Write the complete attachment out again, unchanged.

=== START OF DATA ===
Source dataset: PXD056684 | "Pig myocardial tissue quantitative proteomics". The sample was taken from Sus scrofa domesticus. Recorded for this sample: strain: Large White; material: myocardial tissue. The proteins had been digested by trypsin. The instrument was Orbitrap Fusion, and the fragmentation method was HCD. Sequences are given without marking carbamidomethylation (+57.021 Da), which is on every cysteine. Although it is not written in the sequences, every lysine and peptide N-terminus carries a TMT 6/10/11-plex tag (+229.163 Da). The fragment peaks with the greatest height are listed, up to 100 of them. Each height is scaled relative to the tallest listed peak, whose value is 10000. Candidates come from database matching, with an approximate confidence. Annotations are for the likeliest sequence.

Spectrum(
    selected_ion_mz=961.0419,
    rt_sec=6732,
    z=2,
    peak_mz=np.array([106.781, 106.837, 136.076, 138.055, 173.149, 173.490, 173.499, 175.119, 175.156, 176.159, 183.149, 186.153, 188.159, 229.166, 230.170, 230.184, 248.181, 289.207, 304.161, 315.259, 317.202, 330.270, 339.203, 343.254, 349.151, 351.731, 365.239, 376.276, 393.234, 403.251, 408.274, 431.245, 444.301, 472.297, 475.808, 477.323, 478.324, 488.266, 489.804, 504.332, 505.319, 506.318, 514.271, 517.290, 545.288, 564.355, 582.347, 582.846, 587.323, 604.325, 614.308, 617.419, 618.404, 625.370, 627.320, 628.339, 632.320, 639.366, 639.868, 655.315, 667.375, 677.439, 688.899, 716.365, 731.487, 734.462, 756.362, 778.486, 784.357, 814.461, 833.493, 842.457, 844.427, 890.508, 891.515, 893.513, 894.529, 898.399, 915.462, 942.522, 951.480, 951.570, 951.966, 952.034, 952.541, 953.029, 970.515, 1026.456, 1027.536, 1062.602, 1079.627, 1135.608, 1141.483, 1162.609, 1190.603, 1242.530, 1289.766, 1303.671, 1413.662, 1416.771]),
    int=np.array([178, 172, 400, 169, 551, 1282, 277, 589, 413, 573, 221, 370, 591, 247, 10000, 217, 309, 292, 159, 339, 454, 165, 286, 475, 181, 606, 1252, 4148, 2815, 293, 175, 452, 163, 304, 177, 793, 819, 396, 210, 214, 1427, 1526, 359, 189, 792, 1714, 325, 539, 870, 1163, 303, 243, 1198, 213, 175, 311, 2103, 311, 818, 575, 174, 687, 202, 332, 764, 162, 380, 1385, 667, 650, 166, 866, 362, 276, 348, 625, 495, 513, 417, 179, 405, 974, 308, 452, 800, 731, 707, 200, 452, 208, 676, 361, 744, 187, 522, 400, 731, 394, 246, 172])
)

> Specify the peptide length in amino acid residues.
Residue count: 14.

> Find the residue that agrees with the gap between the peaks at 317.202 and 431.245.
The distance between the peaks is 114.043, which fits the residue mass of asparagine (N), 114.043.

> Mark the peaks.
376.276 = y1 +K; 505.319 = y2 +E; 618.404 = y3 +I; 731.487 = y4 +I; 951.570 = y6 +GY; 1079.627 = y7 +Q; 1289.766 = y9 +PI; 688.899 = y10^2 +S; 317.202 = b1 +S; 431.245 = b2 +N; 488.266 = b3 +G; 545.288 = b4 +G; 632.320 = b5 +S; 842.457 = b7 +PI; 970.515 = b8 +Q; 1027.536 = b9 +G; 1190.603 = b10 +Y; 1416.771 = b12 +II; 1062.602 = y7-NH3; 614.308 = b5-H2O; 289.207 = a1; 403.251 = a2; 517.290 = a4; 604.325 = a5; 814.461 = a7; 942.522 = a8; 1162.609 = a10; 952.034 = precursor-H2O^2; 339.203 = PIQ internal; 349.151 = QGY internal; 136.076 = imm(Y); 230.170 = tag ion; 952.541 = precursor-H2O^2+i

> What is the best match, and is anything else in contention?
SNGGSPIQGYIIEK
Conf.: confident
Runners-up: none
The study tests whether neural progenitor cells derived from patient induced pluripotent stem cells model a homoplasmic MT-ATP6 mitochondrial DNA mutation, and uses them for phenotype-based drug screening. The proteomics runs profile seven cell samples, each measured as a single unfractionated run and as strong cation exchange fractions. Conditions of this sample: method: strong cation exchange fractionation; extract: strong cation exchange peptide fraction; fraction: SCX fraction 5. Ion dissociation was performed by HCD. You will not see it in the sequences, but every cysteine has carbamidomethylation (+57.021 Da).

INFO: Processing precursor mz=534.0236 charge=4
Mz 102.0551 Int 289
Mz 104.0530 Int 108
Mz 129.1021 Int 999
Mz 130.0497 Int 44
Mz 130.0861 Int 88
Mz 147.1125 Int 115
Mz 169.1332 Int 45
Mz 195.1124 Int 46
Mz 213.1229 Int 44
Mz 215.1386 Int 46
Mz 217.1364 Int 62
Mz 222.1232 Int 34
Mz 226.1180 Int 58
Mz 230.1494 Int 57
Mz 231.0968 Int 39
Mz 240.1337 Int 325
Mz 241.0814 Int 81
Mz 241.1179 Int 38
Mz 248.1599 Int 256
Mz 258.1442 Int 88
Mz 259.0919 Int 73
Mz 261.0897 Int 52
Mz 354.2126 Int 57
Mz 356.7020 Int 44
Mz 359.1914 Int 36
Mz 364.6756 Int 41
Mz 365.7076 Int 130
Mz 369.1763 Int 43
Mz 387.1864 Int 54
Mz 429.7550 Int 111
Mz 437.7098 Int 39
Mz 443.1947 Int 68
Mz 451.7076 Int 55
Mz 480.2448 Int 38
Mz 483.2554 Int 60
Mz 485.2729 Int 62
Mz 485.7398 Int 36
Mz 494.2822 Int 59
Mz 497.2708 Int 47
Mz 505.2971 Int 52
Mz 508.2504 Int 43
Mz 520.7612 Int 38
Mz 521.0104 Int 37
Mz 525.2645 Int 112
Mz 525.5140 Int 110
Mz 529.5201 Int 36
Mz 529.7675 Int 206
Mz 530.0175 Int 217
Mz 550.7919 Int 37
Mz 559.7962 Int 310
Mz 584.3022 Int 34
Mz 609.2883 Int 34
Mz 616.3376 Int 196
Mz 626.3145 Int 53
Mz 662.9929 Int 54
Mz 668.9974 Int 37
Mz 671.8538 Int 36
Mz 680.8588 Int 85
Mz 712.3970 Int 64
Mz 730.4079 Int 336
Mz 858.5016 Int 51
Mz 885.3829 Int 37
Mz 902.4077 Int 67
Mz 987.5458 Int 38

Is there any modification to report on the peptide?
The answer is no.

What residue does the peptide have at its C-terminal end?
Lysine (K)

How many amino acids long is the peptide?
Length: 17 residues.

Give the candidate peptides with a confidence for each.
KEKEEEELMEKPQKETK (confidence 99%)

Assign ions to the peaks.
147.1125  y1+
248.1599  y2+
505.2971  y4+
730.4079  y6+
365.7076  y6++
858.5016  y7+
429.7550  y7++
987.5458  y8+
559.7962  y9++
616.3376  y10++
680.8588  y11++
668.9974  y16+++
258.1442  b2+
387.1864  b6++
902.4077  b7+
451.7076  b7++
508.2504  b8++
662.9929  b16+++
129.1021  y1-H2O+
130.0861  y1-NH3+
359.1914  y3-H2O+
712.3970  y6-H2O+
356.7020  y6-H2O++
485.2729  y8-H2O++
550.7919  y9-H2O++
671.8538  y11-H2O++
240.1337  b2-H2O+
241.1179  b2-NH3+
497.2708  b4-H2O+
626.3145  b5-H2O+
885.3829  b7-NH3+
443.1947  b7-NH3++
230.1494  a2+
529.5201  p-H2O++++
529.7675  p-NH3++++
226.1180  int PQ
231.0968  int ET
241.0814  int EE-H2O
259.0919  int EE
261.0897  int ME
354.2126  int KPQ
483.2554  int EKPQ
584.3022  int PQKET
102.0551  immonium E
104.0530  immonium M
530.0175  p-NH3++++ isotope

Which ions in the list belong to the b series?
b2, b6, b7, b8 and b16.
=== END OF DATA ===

Source dataset: PXD056684 | "Pig myocardial tissue quantitative proteomics". The sample was taken from Sus scrofa domesticus. Recorded for this sample: strain: Large White; material: myocardial tissue. The proteins had been digested by trypsin. The instrument was Orbitrap Fusion, and the fragmentation method was HCD. Sequences are given without marking carbamidomethylation (+57.021 Da), which is on every cysteine. Although it is not written in the sequences, every lysine and peptide N-terminus carries a TMT 6/10/11-plex tag (+229.163 Da). The fragment peaks with the greatest height are listed, up to 100 of them. Each height is scaled relative to the tallest listed peak, whose value is 10000. Candidates come from database matching, with an approximate confidence. Annotations are for the likeliest sequence.

Spectrum(
    selected_ion_mz=961.0419,
    rt_sec=6732,
    z=2,
    peak_mz=np.array([106.781, 106.837, 136.076, 138.055, 173.149, 173.490, 173.499, 175.119, 175.156, 176.159, 183.149, 186.153, 188.159, 229.166, 230.170, 230.184, 248.181, 289.207, 304.161, 315.259, 317.202, 330.270, 339.203, 343.254, 349.151, 351.731, 365.239, 376.276, 393.234, 403.251, 408.274, 431.245, 444.301, 472.297, 475.808, 477.323, 478.324, 488.266, 489.804, 504.332, 505.319, 506.318, 514.271, 517.290, 545.288, 564.355, 582.347, 582.846, 587.323, 604.325, 614.308, 617.419, 618.404, 625.370, 627.320, 628.339, 632.320, 639.366, 639.868, 655.315, 667.375, 677.439, 688.899, 716.365, 731.487, 734.462, 756.362, 778.486, 784.357, 814.461, 833.493, 842.457, 844.427, 890.508, 891.515, 893.513, 894.529, 898.399, 915.462, 942.522, 951.480, 951.570, 951.966, 952.034, 952.541, 953.029, 970.515, 1026.456, 1027.536, 1062.602, 1079.627, 1135.608, 1141.483, 1162.609, 1190.603, 1242.530, 1289.766, 1303.671, 1413.662, 1416.771]),
    int=np.array([178, 172, 400, 169, 551, 1282, 277, 589, 413, 573, 221, 370, 591, 247, 10000, 217, 309, 292, 159, 339, 454, 165, 286, 475, 181, 606, 1252, 4148, 2815, 293, 175, 452, 163, 304, 177, 793, 819, 396, 210, 214, 1427, 1526, 359, 189, 792, 1714, 325, 539, 870, 1163, 303, 243, 1198, 213, 175, 311, 2103, 311, 818, 575, 174, 687, 202, 332, 764, 162, 380, 1385, 667, 650, 166, 866, 362, 276, 348, 625, 495, 513, 417, 179, 405, 974, 308, 452, 800, 731, 707, 200, 452, 208, 676, 361, 744, 187, 522, 400, 731, 394, 246, 172])
)

> Specify the peptide length in amino acid residues.
Residue count: 14.

> Find the residue that agrees with the gap between the peaks at 317.202 and 431.245.
The distance between the peaks is 114.043, which fits the residue mass of asparagine (N), 114.043.

> Mark the peaks.
376.276 = y1 +K; 505.319 = y2 +E; 618.404 = y3 +I; 731.487 = y4 +I; 951.570 = y6 +GY; 1079.627 = y7 +Q; 1289.766 = y9 +PI; 688.899 = y10^2 +S; 317.202 = b1 +S; 431.245 = b2 +N; 488.266 = b3 +G; 545.288 = b4 +G; 632.320 = b5 +S; 842.457 = b7 +PI; 970.515 = b8 +Q; 1027.536 = b9 +G; 1190.603 = b10 +Y; 1416.771 = b12 +II; 1062.602 = y7-NH3; 614.308 = b5-H2O; 289.207 = a1; 403.251 = a2; 517.290 = a4; 604.325 = a5; 814.461 = a7; 942.522 = a8; 1162.609 = a10; 952.034 = precursor-H2O^2; 339.203 = PIQ internal; 349.151 = QGY internal; 136.076 = imm(Y); 230.170 = tag ion; 952.541 = precursor-H2O^2+i

> What is the best match, and is anything else in contention?
SNGGSPIQGYIIEK
Conf.: confident
Runners-up: none
The study tests whether neural progenitor cells derived from patient induced pluripotent stem cells model a homoplasmic MT-ATP6 mitochondrial DNA mutation, and uses them for phenotype-based drug screening. The proteomics runs profile seven cell samples, each measured as a single unfractionated run and as strong cation exchange fractions. Conditions of this sample: method: strong cation exchange fractionation; extract: strong cation exchange peptide fraction; fraction: SCX fraction 5. Ion dissociation was performed by HCD. You will not see it in the sequences, but every cysteine has carbamidomethylation (+57.021 Da).

INFO: Processing precursor mz=534.0236 charge=4
Mz 102.0551 Int 289
Mz 104.0530 Int 108
Mz 129.1021 Int 999
Mz 130.0497 Int 44
Mz 130.0861 Int 88
Mz 147.1125 Int 115
Mz 169.1332 Int 45
Mz 195.1124 Int 46
Mz 213.1229 Int 44
Mz 215.1386 Int 46
Mz 217.1364 Int 62
Mz 222.1232 Int 34
Mz 226.1180 Int 58
Mz 230.1494 Int 57
Mz 231.0968 Int 39
Mz 240.1337 Int 325
Mz 241.0814 Int 81
Mz 241.1179 Int 38
Mz 248.1599 Int 256
Mz 258.1442 Int 88
Mz 259.0919 Int 73
Mz 261.0897 Int 52
Mz 354.2126 Int 57
Mz 356.7020 Int 44
Mz 359.1914 Int 36
Mz 364.6756 Int 41
Mz 365.7076 Int 130
Mz 369.1763 Int 43
Mz 387.1864 Int 54
Mz 429.7550 Int 111
Mz 437.7098 Int 39
Mz 443.1947 Int 68
Mz 451.7076 Int 55
Mz 480.2448 Int 38
Mz 483.2554 Int 60
Mz 485.2729 Int 62
Mz 485.7398 Int 36
Mz 494.2822 Int 59
Mz 497.2708 Int 47
Mz 505.2971 Int 52
Mz 508.2504 Int 43
Mz 520.7612 Int 38
Mz 521.0104 Int 37
Mz 525.2645 Int 112
Mz 525.5140 Int 110
Mz 529.5201 Int 36
Mz 529.7675 Int 206
Mz 530.0175 Int 217
Mz 550.7919 Int 37
Mz 559.7962 Int 310
Mz 584.3022 Int 34
Mz 609.2883 Int 34
Mz 616.3376 Int 196
Mz 626.3145 Int 53
Mz 662.9929 Int 54
Mz 668.9974 Int 37
Mz 671.8538 Int 36
Mz 680.8588 Int 85
Mz 712.3970 Int 64
Mz 730.4079 Int 336
Mz 858.5016 Int 51
Mz 885.3829 Int 37
Mz 902.4077 Int 67
Mz 987.5458 Int 38

Is there any modification to report on the peptide?
The answer is no.

What residue does the peptide have at its C-terminal end?
Lysine (K)

How many amino acids long is the peptide?
Length: 17 residues.

Give the candidate peptides with a confidence for each.
KEKEEEELMEKPQKETK (confidence 99%)

Assign ions to the peaks.
147.1125  y1+
248.1599  y2+
505.2971  y4+
730.4079  y6+
365.7076  y6++
858.5016  y7+
429.7550  y7++
987.5458  y8+
559.7962  y9++
616.3376  y10++
680.8588  y11++
668.9974  y16+++
258.1442  b2+
387.1864  b6++
902.4077  b7+
451.7076  b7++
508.2504  b8++
662.9929  b16+++
129.1021  y1-H2O+
130.0861  y1-NH3+
359.1914  y3-H2O+
712.3970  y6-H2O+
356.7020  y6-H2O++
485.2729  y8-H2O++
550.7919  y9-H2O++
671.8538  y11-H2O++
240.1337  b2-H2O+
241.1179  b2-NH3+
497.2708  b4-H2O+
626.3145  b5-H2O+
885.3829  b7-NH3+
443.1947  b7-NH3++
230.1494  a2+
529.5201  p-H2O++++
529.7675  p-NH3++++
226.1180  int PQ
231.0968  int ET
241.0814  int EE-H2O
259.0919  int EE
261.0897  int ME
354.2126  int KPQ
483.2554  int EKPQ
584.3022  int PQKET
102.0551  immonium E
104.0530  immonium M
530.0175  p-NH3++++ isotope

Which ions in the list belong to the b series?
b2, b6, b7, b8 and b16.